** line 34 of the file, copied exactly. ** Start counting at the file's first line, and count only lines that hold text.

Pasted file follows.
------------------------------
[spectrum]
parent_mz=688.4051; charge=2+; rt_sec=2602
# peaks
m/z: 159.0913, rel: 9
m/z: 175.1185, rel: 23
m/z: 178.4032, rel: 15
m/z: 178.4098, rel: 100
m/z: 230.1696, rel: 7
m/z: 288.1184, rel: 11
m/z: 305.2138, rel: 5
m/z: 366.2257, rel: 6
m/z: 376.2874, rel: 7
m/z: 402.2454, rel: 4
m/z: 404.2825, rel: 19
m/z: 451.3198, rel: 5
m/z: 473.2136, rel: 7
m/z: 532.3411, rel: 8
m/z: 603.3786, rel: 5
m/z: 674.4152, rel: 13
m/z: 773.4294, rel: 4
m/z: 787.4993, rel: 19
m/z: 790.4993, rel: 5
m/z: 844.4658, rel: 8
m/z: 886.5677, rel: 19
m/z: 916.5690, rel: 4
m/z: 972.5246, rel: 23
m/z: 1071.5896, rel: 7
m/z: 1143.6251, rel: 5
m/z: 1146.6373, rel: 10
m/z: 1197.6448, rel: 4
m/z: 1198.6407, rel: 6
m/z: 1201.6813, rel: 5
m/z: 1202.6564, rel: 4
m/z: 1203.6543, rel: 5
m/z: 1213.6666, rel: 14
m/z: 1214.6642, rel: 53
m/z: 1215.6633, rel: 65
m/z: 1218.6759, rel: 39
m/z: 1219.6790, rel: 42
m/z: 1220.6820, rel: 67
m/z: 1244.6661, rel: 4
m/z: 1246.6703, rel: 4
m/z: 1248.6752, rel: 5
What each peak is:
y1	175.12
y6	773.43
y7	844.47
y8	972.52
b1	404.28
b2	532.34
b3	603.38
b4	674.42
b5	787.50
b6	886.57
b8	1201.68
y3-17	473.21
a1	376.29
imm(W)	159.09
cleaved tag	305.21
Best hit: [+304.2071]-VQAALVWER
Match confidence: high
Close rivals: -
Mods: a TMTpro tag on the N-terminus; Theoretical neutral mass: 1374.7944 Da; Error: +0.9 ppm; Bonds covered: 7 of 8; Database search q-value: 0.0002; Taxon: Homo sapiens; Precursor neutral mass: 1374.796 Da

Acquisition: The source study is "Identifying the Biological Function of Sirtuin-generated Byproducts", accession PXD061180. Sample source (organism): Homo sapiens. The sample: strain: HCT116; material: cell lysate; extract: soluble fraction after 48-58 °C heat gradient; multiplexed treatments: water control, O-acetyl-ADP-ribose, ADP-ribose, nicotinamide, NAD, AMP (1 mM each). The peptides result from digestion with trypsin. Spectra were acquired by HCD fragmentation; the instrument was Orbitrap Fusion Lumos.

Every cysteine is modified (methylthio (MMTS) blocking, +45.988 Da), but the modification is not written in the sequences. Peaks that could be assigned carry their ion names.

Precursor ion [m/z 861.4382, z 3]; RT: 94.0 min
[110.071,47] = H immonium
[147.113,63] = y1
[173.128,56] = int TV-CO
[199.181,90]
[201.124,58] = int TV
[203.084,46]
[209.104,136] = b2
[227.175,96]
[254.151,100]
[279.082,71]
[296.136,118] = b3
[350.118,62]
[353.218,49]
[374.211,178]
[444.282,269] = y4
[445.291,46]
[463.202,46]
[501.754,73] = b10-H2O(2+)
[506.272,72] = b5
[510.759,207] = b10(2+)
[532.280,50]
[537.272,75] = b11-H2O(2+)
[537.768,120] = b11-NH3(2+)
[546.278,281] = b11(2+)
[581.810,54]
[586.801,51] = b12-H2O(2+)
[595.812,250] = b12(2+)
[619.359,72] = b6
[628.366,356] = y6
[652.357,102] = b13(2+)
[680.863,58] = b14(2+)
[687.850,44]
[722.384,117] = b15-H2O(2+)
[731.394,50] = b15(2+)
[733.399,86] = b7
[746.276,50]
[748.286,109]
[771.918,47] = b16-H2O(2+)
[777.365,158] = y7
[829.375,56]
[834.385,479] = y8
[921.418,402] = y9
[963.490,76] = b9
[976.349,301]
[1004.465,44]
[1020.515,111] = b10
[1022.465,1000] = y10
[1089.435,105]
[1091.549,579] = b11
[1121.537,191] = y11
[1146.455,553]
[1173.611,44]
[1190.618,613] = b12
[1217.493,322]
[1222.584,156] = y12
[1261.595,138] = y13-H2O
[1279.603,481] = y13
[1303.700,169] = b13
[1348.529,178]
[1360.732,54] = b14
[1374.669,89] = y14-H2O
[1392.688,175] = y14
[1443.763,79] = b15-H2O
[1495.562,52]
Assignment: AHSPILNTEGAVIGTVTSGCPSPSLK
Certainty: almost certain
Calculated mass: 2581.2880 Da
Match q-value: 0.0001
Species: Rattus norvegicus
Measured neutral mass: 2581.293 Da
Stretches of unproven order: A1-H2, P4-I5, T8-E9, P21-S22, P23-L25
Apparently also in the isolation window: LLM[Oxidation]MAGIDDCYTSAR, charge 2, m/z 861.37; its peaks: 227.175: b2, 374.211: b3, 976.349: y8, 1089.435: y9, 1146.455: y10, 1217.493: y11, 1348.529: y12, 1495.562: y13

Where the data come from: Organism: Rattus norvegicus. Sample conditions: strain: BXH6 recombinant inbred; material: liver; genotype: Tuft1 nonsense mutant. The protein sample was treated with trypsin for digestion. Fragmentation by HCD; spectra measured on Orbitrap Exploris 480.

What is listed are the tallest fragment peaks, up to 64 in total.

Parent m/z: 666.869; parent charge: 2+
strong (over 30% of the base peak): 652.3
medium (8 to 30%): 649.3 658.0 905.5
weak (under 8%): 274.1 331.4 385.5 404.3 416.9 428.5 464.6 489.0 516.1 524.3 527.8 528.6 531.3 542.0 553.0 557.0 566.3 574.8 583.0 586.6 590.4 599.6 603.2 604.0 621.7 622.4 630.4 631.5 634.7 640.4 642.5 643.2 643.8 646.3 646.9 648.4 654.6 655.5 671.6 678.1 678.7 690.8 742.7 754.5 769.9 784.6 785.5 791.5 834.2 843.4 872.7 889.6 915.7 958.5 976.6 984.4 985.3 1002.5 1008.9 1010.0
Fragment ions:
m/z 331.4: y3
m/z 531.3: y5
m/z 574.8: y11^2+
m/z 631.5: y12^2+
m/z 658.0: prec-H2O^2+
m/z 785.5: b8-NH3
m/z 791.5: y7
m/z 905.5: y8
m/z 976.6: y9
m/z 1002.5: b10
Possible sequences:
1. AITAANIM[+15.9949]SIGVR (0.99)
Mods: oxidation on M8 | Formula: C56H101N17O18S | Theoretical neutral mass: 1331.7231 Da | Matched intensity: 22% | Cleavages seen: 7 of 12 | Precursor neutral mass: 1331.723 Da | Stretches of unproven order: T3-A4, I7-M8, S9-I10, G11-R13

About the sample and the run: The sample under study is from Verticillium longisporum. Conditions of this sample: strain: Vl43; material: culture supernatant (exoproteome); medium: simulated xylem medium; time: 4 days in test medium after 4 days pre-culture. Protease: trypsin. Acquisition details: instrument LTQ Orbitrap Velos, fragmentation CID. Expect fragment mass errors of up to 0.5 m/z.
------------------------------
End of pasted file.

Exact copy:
m/z: 1203.6543, rel: 5